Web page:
In Tables I and II, hydrogen cyanide was demonstrated to be decomposed effectively by using Ambersorb® Adsorbent Resin/Metal Oxide catalyst systems at temperatures between 190°-250° C. Exit gasses were monitored and no hydrogen cyanide was detected. Only carbon dioxide was found in the exit gasses. The replacement of air with argon gas (comparative #4) resulted in the total recovery of HCN. This demonstrated that the presence of oxygen was important in the catalytic decomposition process.

EXAMPLE 11 The Reproducibility Of The Catalytic Decomposition Of HCN In The Gas Phase Using The Ambersorb®563 Adsorbent Resin/CoO System

Example 11 was run according to the procedures above to investigate the reproducibilty of the catalytic decomposition of HCN in the gas phase using the Ambersorb®563 Adsorbent Resin/CoO system. Nine runs for HCN decomposition were made in which 7.13 g of HCN were processed. The results are shown in Table III.

              TABLE III______________________________________The Reproducibility Of The Ambersorb ® 563Adsorbent Resin/CoO Catalyst System                             Avg ppm         # of g   Total      in gas ConversionGas  # of Runs         oxidized time/h                        g/hr phase/ppm                                    %______________________________________HCN  9        7.13     24    0.29 41349  98.14______________________________________

Table III demonstrates the Ambersorb® Adsorbent Resin/CoO catalyst system showed good reproducibility. The conversion exceeded 98% at a high rate based on the average results shown in Table I and II.

EXAMPLE 12 The Catalytic Activity Of Undoped Versus Doped Ambersorb® Adsorbent Resin

S. Drago, et.al. observed that undoped carbon supports have a significant catalytic activity toward the oxidation of chlorinated hydrocarbon. The oxidation of CH2 Cl2 at 250° C. with Ambersorb®572 Adsorbent Resin and Ambersorb®563 Adsorbent Resin resulted in 78% and 69% conversion, respectively. The same supports doped with 14% CrO3 lead to 99.9% oxidation of CH2 Cl2, an approximate 30% increase in conversion over the undoped carbon supports. Similar observations to those of Drago were noted in tests of the HCN system: Specifically, undoped Ambersorb®563 Adsorbent Resin support showed an average of 56.4% conversion whereas a catalyst impregnated with CoO gave 98.14% conversion under the conditions demonstrated in Tables I and II (above).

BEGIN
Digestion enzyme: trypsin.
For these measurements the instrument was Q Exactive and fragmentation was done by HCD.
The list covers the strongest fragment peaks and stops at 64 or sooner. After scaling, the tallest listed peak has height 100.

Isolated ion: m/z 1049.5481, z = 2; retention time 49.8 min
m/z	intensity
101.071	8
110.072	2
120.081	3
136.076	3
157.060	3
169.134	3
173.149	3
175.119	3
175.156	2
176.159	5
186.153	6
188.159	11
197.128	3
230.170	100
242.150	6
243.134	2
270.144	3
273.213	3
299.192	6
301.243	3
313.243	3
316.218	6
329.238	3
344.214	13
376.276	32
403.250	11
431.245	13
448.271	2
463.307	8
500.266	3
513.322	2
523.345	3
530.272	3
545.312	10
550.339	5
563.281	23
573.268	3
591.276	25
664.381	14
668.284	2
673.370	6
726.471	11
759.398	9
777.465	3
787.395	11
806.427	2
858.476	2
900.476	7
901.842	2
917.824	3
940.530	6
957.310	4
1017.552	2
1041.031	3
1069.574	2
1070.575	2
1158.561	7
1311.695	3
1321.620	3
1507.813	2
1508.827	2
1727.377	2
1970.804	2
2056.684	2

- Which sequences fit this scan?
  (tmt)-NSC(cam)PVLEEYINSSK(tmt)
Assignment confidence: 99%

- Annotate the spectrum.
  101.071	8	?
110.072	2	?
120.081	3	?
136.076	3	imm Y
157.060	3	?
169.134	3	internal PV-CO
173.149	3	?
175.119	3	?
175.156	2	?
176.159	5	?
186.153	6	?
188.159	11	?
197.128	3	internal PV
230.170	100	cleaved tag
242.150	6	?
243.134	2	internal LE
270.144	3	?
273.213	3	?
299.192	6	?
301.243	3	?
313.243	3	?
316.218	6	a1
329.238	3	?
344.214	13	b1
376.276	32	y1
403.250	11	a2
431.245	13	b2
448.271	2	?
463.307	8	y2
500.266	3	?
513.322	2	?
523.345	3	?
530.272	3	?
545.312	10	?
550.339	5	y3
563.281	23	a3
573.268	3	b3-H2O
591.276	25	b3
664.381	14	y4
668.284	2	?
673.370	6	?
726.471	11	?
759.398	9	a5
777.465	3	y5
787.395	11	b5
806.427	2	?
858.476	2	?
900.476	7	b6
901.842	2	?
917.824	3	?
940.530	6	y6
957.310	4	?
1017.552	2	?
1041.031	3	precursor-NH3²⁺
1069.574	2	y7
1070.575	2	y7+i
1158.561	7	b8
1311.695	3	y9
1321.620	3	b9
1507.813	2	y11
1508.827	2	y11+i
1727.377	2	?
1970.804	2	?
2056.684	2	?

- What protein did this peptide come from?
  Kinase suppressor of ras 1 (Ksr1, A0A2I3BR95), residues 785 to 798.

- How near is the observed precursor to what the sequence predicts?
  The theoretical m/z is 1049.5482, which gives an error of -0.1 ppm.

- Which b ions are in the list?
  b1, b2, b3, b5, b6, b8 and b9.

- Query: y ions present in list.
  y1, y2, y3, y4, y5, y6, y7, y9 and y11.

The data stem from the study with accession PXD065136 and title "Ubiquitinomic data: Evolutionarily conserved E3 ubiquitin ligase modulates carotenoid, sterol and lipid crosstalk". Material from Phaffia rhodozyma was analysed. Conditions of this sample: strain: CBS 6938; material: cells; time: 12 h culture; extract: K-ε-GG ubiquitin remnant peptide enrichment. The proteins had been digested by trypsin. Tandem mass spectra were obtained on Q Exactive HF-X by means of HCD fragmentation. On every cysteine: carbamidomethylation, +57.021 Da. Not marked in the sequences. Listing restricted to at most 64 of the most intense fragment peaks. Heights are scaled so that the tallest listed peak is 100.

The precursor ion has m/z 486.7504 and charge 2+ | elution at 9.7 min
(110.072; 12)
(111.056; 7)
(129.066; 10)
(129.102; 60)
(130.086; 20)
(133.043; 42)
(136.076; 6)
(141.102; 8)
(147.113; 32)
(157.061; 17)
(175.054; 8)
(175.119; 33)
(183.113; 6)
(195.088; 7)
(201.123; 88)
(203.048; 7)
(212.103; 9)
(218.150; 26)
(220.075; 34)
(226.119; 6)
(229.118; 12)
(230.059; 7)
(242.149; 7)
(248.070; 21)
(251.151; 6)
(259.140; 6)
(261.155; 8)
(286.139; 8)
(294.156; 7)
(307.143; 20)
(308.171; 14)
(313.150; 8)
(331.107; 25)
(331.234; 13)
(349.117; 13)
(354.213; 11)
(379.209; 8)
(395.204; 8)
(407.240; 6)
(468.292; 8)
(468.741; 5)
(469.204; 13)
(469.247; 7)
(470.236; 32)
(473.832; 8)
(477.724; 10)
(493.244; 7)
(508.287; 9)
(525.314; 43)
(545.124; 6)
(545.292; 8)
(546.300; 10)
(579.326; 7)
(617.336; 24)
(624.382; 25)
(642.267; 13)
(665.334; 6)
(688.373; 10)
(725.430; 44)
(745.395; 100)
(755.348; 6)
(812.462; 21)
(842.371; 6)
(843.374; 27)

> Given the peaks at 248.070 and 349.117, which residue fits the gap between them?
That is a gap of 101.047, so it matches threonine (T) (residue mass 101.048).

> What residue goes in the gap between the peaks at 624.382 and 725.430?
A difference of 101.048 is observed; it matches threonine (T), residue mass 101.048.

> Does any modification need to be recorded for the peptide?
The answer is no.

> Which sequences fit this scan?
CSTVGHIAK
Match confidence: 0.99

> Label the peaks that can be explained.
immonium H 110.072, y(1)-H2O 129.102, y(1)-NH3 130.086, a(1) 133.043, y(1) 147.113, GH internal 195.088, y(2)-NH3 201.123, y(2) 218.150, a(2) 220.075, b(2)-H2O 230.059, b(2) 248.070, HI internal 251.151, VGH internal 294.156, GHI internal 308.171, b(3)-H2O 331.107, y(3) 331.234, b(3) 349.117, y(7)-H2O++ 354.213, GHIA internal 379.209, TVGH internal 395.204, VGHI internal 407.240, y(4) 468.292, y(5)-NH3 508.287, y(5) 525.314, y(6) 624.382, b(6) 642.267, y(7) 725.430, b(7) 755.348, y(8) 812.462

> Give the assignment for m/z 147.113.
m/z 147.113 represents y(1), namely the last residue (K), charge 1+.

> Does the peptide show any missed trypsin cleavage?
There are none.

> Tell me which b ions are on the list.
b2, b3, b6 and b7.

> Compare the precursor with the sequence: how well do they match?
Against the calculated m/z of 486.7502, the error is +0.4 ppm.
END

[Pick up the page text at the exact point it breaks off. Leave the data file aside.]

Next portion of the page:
EXAMPLES 13-15 The Catalytic Decomposition Of Hydrogen Cyanide In The Gas Phase Using Ambersorb®572 Adsorbent Resin/Chromium(VI) Oxide CrO3 !8.5%

These examples were run according to the procedures above to demonstrate that hydrogen cyanide gas can be decomposed efficiently to nitrogen and carbon dioxide, by using Ambersorb®572 Adsorbent Resin/CrO3 8.5%, varying the flow rate and loading different solution concentrations of hydrogen cyanide. The experiments were run using a stream of helium:oxygen 80:20 wt % (Air Liquide certified). Infrared spectra were performed and gas samples were analysed by FTIR and GC/MS respectively during a four hour process. Nitrogen and nitrous oxide abundance responses were determined from the mass spectra. The results are shown in Table IV.